The play + language development connection – DLST Research Rumination

It’s the time of the year  toys and play get a lot of attention. Hey, I’m all about it! Play is such a powerful language learning tool, and, above all, is enjoyable for the children. I thought I’d take some time this week do discuss the connection between language development and play in more detail with a RESEARCH RUMINATION!

Remember a while back when I talked about the Netflix documentary, “Babies?” Netflix interviewed Kathy Hirsh-Pasek, a researcher, on the “First Words” episode. I even wrote a blog post about her work! Well folks, she’s back!

Hirsh-Pasek and her team put together a review of studies, all of which investigated the link between play and child language development. While many studies had been done on this topic at this point in time, Hirsh-Pasek and the rest of the team wanted to understand how play (versus than other factors) impacted language. Here’s what they found.

Title: “Talking it up: Play, language development, and the role of adult support” by Deena Skolnick Weisberg, Jennifer M. Zosh, Kathy Hirsh-Pasek, and Roberta Michnick Golinkoff (2013)

Purpose: The researchers wanted to determine the role play has in language development. Is it that language canNOT develop without play? Is play one of many factors that promote language development? Or is play unrelated to language development altogether?

What’d they do?: The researchers unpacked lots and lots of studies that related to children and play. From those studies, they were able to draw some conclusions about how play impacts a child’s development.

Results: After reviewing the research, the authors of this study determined that play has four big functions as it pertains to language development. The first is that it helps builds symbolic knowledge. For instance, if your child has ever used a remote or a hairbrush or a banana as a “phone,” they’re using those items as a symbolic object. This helps develop word-referent knowledge (a phone in word form is a phone in physical form). Second, it involves a lot of social play (i.e. playing store or playing restaurant), which helps boost language skills. Third, play is, in itself, a very language-heavy activity. The more language-rich an activity, the more language a child hears, and the better the child’s language development.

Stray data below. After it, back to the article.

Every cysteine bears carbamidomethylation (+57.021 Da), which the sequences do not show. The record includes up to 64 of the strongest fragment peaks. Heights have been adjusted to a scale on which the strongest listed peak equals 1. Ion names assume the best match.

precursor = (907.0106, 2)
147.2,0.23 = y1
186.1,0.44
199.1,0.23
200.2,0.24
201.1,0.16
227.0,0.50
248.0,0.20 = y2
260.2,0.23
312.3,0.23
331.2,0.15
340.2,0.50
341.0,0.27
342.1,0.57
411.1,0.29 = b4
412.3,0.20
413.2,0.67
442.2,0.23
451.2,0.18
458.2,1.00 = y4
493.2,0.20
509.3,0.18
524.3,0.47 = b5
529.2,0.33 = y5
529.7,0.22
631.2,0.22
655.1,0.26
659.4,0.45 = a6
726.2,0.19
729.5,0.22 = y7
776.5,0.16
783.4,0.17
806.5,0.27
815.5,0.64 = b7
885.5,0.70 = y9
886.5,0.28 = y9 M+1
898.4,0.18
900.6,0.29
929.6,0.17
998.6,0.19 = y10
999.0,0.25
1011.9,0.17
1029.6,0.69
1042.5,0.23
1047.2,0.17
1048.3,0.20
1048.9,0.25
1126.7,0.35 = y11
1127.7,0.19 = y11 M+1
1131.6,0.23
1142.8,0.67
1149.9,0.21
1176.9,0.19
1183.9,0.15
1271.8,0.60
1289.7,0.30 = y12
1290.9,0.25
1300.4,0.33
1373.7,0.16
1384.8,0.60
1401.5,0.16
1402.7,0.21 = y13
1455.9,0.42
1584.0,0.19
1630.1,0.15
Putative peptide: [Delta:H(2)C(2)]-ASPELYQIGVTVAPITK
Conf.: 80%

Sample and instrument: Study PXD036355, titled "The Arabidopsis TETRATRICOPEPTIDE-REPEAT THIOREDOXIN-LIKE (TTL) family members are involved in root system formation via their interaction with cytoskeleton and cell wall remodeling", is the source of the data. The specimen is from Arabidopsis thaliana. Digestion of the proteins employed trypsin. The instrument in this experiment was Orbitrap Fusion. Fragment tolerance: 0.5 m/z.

Finally (and, to me, the most important), play helps promote language development because children are very engaged in these activities. The more a child attends to an activity, the more likely they are to actually listen to the words coming out of the mouths of their playmates and adults involved in the activity. Increased attention means that children are actually hearing what is being said (rather than ignoring it).

The authors went on to determine the roles of adults in play and language development. They found that guided or directed play impacted language learning the most. In other words, adults participate in play with the child rather than control the play.  The adult would not push or force children to play in any certain way, but instead offered input during an activity such as modeling new vocabulary within a context (such as “scrumptious” during a kitchen activity).

Overall, the researchers reported that “play is highly beneficial to children’s language skills and provides a supportive context for language learning.”

What does this mean?: We know that play is an important part of childhood. Now we know that it’s a huge part of language development. Child-led play is great, but can we beef up play time with some adult participation (NOT adult-dictated play, though).

The big take aways? Play is IMPORTANT. Let’s let kids PLAY MORE. At school! At home! Adults, join in with your kids while they play rather than dictating the play. Giving kids models for language during fun activities makes them more likely to listen and attend to what you’re saying.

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